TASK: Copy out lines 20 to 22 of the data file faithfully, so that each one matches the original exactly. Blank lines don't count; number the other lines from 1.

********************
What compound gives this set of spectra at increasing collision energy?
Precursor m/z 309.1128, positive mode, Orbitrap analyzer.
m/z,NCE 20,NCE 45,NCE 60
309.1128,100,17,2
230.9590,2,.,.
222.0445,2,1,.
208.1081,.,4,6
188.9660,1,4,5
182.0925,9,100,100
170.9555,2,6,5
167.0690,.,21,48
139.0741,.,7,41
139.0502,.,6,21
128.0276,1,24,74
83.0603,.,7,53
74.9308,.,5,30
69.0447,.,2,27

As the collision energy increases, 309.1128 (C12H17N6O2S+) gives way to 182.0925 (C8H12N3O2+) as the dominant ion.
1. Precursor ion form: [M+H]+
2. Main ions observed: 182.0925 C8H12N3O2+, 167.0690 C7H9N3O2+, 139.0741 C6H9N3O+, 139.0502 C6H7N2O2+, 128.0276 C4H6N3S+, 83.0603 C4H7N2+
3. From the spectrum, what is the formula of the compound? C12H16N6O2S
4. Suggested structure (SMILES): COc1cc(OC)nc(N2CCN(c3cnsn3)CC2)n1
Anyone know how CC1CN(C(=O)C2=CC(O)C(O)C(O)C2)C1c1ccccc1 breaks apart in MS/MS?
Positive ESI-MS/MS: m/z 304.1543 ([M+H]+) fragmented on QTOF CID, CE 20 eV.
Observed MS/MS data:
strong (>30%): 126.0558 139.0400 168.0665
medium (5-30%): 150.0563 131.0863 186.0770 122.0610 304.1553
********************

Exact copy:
2. Main ions observed: 182.0925 C8H12N3O2+, 167.0690 C7H9N3O2+, 139.0741 C6H9N3O+, 139.0502 C6H7N2O2+, 128.0276 C4H6N3S+, 83.0603 C4H7N2+
3. From the spectrum, what is the formula of the compound? C12H16N6O2S
4. Suggested structure (SMILES): COc1cc(OC)nc(N2CCN(c3cnsn3)CC2)n1